Director: Abdellatif Kechiche
Starring: Adèle Exarchopolous, Léa Seydoux
UK Release date: 22 November, 2013
Certificate: 18 (180 minutes)
The hype surrounding the film is understandable given the fact it deals with a young lesbian love affair and that the reviews have been excessively positive. Whilst one broadsheet reviewer said that this film is ‘the only mainstream film so far to treat a lesbian affair on equal terms with a heterosexual one’, Fiona Ellis sees the affair as being treated on equal terms with its heterosexual counterpart only in the sense that there’s a lot of mechanical sex and some playing away. ‘So much for equality.’
Gilbert Adair had a point when he referred to the vogue for outlandish running times in art movies. Blue Is the Warmest Colour counts as an art movie in the sense that it is French, involves philosophical discussion, and features various arty types who wear black and take themselves very seriously. It also has an outlandish running time at 180 minutes, although the much discussed lesbian sex scenes take up only a fraction of that time (the main one running for about 7 minutes although it feels like an eternity). Julie Maroh - the author of the graphic novel upon which the film is based - complains that the director’s adaptation is a straight man’s fantasy of lesbian sex. She is absolutely right. The sex scenes are mechanical, tedious, and about as far removed from love-making as one could imagine. These girls don’t love each other – they are simply following the instructions of a director whose only concern is to give substance to his own fantasy of what they should be doing, namely, getting off on each other’s zoomed in bodily parts to the accompaniment of the appropriate sound effects. No wonder the actresses did so protest.
The film is set in Lille rather than Paris, and the film as a whole – art and philosophy notwithstanding – has an unmistakably suburban feel. Adèle (played rather brilliantly by Adèle Exarchopolous) is a student at the local lycée coming to terms with her sexuality. She is sweet in her way but rather unsophisticated, and with a tendency to sleep with people she doesn’t really care about, which becomes her final undoing. Léa Seydoux’ Emma is the more worldly 4th year art student with whom Adèle falls in lust. Emma has experience of both boys and girls, she knows her Sartre, and her parents know about wine, and, indeed, lesbians. By contrast, Adèle’s parents are less clued up about such things. They drink plonk, have appalling taste in wall paper, and assume that their daughter’s ‘friend’ has a potential husband in the wings to pay the bills whilst she does her paintings. One is reminded of the two sets of parents in Heavenly Creatures.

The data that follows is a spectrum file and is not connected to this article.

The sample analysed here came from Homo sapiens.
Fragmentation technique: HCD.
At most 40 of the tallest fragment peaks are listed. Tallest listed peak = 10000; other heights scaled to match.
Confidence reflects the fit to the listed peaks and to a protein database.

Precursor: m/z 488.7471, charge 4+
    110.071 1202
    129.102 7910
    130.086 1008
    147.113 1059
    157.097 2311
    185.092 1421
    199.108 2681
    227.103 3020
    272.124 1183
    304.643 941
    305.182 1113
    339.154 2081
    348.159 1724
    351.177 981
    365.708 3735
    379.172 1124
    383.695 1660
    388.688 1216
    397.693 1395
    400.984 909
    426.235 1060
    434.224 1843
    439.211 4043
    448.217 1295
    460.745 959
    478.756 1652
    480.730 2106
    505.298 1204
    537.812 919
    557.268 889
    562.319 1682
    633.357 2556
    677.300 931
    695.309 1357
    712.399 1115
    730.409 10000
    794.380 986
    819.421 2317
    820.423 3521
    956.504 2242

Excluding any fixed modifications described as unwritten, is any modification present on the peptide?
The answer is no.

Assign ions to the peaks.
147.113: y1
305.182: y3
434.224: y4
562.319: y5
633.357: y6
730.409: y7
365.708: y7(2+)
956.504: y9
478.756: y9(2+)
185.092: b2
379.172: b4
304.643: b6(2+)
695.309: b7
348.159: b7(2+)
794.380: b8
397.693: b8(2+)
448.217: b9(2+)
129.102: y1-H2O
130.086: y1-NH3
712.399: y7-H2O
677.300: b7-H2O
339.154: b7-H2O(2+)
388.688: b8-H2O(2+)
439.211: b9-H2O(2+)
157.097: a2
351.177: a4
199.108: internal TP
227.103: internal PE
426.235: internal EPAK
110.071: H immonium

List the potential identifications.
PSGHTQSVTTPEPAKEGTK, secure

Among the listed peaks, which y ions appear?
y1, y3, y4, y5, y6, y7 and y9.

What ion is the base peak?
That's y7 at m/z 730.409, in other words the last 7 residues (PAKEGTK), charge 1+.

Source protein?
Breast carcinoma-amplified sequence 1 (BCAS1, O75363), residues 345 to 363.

Emma cannot really accept that Adèle wants to be a primary school teacher – it’s so working class to worry about money and jobs and to forsake the really important things in life (like art and philosophy). Ultimately, she occupies the superior moral ground, and terminates the relationship on learning that Adèle is sleeping around with one of her work colleagues. It’s unclear why Adèle is compelled to do this so early on in the relationship – ‘wanting to be straight’ is hardly a response if she is genuinely in love, although there is little in the film to suggest that this is a serious love affair. The final scene is telling in this regard.
The hype surrounding the film is understandable. It involves girl-on-girl action, the action masquerades as high art (how can it be porn if the characters talk about existence and essence when they are not humping), the reviews have been excessively positive, and the actresses have complained about their treatment on set, particularly the filming of the aforementioned sex scenes. A perfect recipe for a Palme D’or, to which we might add, in the words of one broadsheet reviewer, that it is ‘the only mainstream film so far to treat a lesbian affair on equal terms with a heterosexual one’. Certainly it counts as ‘mainstream’ in the sense that it has attracted Odeon pundits (the extra-large popcorn is useful for the long bits in-between). Furthermore, the affair is treated on equal terms with its heterosexual counterpart in the sense that there’s a lot of mechanical sex and some playing away. So much for equality, and how telling that this should be seen as a move in the right direction. Give me André Téchiné’s Les Voleurs any day of the week.